Remember what life was like before the whole thing fit in your pocket? Uhhh… not really. Stepping into the fog of nostalgia, millennial being Charlotte Swan ditches apps for the day and studies her way through the history of smartphones and their companions, mobile apps.
What if your phone were just a phone? How would life change if the only thing we could do with our phone was call people? Apps are part of our daily lives now, and it’s a little weird remembering what it was like when my cellphone had a number pad, not a home screen—heck, it’s even a little weird remembering the days we even called them “cellphones.”
But today I’m feeling nostalgic, so I’m going to spend an entire day using my phone as a phone. What that really means is that I’m basically not going to use it at all. Let’s be real, I’m practically allergic to phone calls. I probably wouldn’t even call 911 if my foot were ensnared in a bear trap.
Signing off from apps for the day is a little like signing out of life.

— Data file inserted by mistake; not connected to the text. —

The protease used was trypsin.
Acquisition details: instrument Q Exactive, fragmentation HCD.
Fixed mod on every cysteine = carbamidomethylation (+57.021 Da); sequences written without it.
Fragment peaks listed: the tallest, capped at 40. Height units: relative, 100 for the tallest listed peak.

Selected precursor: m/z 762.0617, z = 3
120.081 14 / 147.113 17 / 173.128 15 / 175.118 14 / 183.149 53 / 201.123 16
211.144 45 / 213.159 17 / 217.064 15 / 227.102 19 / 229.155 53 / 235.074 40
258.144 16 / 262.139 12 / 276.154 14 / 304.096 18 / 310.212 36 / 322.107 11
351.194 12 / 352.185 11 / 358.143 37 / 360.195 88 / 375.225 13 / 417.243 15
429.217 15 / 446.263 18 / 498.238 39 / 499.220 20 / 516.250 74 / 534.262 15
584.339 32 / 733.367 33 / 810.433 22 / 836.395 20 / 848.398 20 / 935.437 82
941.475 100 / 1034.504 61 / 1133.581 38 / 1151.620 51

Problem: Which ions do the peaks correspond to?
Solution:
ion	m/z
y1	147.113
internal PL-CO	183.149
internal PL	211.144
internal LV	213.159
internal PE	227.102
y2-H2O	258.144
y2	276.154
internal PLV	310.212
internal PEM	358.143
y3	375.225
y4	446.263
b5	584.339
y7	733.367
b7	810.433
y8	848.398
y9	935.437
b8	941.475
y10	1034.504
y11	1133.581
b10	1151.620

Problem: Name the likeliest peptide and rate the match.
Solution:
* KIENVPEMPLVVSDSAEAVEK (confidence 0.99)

Don’t get me wrong, my life is not all about my phone. I’m not exactly app-addicted—I don’t even particularly enjoy social media. But signing off from Facebook, Whatsapp, Gmail, Reddit, Trello, Slack, Google Meet, Maps, Spotify, Messenger, and Uber Eats feels just a little bit like mentally checking out.
It’s not exactly life-changing, given I’ve been working from home since the pandemic started, rarely more than a few steps from my computer, but it feels stranger than expected.
The phone has gone from being something one grabbed on their way out the door in 2006 to being a familiar weight in the hand, the heft and balance of which most of us know as intimately as if it were one of our own limbs. We’re not exactly bionic beings in 2020, but humanity isn’t far off from being physically linked to its technology. How close is your phone to you now? If you aren’t already reading this on a phone, chances are it’s at least within arm’s reach.
So how did we get to this point?
If you’re in my generation, you’ve probably had a mobile phone since at least the latter half of the 00s, when the iPhone was launched and the market exploded. They’ve been evolving over the years, with extra functionality and features steadily creeping into our lives. I can’t remember the exact moment my phone became indispensable but at some point, it became nearly impossible to leave home without it.